New Rules for the Rule of Law in Argentina

Catalina Casas / LAP_Wilson Center / Flickr

On September 11, the Inter-American Dialogue partnered with the global compliance firm, Exiger, and the Argentina Project at the Wilson Center to host an event called “New Rules for the Rule of Law in Argentina.” The event began with a speech by Mariano Borinsky, the chairman of Argentina’s Commission on the Reform of the Criminal Justice Code. During his remarks, he presented his proposed reforms for Argentina’s legal code, which has not been updated since the 19th century. The following discussion analyzed the proposed changes to Argentina’s legal code, and featured Daniel Alonso, managing director and general counsel at Exiger; Roberto De Michele, specialist on modernization of the state at the Inter-American Development Bank; and Claudia Martin, professor and co-director of the Academy on Human Rights and Humanitarian Law at American University. The discussion was moderated by Michael Camilleri, the director of the Peter D. Bell Rule of Law Program at the Dialogue, and weighed the effects of the reforms alongside the difficulty of establishing rule of law in Argentina.

Borinsky stressed that the new code was a systematization and modernization of the legal code, brought about through a democratic process that considered the interest of Argentinian society through the use of web platforms. The event itself served as an opportunity to receive feedback on the code from both legal experts and the audience. Alonso lauded several of the reforms, including those pertaining to drug trafficking. He applauded the thoroughness and specificity of the reforms, which laid out strict punishments for drug dealers, especially those in positions of power, while moderately decriminalizing personal drug use. Alonso discussed how this differentiation is critical, as the state should not dedicate resources to jailing drug users but should allocate those resources to preventing violence perpetrated by narcotraffickers.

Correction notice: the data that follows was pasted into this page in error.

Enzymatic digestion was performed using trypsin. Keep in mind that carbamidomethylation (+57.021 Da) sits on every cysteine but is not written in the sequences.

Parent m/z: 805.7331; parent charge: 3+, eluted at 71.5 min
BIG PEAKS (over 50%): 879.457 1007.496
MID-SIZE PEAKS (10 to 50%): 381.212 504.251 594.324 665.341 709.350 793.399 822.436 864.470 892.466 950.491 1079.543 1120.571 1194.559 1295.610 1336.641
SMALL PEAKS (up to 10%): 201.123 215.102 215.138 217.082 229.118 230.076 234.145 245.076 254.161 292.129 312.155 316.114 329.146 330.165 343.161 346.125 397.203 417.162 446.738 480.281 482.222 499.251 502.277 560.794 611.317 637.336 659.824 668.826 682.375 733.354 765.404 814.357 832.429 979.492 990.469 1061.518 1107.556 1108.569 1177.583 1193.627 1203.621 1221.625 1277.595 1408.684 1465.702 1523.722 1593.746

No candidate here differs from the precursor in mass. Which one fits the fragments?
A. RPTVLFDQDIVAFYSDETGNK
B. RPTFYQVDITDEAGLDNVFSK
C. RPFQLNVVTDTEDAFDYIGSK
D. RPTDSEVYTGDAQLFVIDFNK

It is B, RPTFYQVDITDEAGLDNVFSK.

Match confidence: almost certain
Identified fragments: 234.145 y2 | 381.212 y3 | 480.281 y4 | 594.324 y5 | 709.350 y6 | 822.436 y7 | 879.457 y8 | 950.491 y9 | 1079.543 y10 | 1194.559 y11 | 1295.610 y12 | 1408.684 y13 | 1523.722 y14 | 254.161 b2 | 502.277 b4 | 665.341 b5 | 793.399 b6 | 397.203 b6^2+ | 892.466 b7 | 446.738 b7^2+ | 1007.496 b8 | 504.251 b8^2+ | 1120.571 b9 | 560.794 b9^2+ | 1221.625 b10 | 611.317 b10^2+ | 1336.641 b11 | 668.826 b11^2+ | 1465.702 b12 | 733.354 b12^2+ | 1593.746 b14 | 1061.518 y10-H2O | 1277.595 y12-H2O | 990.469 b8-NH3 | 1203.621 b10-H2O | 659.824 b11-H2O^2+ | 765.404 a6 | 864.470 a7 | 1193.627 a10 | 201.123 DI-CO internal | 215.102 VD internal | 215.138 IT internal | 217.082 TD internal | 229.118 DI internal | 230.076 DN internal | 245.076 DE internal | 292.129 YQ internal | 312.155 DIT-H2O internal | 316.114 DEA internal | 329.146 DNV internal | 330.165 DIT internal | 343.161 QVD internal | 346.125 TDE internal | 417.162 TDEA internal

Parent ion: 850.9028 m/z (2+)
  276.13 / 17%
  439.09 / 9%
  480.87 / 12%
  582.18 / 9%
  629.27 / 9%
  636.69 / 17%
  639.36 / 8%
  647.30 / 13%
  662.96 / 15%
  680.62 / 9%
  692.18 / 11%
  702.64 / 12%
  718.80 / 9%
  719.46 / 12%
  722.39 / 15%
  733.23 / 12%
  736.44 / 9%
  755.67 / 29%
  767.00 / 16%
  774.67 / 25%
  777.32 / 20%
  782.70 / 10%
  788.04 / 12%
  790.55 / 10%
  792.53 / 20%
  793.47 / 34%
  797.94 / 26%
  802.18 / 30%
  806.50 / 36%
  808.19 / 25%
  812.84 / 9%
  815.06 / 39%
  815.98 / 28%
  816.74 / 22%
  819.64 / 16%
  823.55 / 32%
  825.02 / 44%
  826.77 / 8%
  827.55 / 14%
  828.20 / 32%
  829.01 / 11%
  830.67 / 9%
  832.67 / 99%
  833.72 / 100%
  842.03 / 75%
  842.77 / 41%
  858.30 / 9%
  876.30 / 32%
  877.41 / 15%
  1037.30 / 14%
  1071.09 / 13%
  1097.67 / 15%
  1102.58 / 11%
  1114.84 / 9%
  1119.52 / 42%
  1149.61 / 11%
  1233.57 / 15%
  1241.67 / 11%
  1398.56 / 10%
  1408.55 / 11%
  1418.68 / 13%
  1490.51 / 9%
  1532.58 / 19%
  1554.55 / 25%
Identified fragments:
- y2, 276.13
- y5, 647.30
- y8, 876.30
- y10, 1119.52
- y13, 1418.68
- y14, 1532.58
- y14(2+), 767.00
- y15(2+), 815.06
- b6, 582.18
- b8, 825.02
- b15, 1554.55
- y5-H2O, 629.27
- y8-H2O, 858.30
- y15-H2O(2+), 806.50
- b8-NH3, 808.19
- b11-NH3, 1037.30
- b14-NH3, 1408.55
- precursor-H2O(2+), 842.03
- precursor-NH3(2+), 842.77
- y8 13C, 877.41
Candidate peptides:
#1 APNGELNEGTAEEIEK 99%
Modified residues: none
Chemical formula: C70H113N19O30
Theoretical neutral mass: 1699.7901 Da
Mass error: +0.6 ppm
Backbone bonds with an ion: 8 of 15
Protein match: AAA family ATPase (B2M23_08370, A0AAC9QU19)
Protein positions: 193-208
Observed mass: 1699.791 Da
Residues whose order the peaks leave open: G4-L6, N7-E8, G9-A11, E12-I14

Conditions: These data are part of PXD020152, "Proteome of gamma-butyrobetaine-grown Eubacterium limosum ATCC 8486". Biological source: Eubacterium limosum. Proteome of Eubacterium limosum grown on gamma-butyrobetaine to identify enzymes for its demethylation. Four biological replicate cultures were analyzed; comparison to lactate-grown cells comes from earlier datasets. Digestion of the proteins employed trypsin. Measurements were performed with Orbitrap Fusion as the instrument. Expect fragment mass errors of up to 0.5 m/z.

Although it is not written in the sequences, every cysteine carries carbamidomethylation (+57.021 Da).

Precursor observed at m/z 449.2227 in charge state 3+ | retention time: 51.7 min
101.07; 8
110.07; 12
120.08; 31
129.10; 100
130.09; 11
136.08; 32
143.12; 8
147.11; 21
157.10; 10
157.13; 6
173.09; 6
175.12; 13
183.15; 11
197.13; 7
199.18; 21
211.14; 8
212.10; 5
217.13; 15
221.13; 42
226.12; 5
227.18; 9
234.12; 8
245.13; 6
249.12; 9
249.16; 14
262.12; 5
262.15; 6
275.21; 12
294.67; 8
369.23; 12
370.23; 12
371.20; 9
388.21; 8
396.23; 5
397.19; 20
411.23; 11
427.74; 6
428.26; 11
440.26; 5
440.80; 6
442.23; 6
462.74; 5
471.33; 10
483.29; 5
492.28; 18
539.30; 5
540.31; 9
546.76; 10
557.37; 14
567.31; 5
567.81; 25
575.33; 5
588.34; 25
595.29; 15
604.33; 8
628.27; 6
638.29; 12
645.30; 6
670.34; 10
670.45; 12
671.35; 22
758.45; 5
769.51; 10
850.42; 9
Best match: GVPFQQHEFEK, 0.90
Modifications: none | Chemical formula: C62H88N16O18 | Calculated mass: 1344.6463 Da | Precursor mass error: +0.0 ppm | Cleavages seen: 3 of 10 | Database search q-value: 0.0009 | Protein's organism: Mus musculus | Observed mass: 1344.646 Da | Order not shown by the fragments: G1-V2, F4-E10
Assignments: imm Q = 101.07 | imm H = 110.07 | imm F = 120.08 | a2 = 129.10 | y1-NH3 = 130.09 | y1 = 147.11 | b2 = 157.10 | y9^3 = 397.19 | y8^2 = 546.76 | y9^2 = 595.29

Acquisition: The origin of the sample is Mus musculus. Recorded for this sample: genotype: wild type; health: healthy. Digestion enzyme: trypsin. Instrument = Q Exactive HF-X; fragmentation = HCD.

Additionally, Alonso supported the anti-corruption initiatives within the new code, one of which considers giving money to someone position of power—even when not specifically earmarked–a form of bribery. Another law would seize assets from white collar criminals as a form of punishment rather than increasing prison time as a form of deterrence and reparations. Roberto De Michele raised the question of how to measure the success and consistency of the proposed changes. He explained that measuring performance and conducting complex investigations into financial crimes is critical but also very costly. He cautioned that strict laws aren’t always superior, and that sometimes resources can be more efficiently allocated toward prevention. Borinsky was receptive to these suggestions and acknowledged the difficulty in predicting how the newly established norms will affect the population.

Claudia Martin criticized the new code for continuing to criminalize abortion. She noted that the reforms would allow for a good deal of judicial discretion in sentencing, which was unjust and could result in arbitrary punishment. The criminalization of abortion in Argentina, she continued, was particularly discriminatory against poor women, who could not afford to pay for safe illicit abortions, as wealthier women are. Borinsky defended his code by saying that even though his personal views were in line with hers, the Argentinian Congress, elected by the Argentinian people, would not support legalization, as evidenced in the recent Senate vote.

The event concluded with a question and answer session, which provided an opportunity for the audience to give feedback on the proposed changes to the legal code. 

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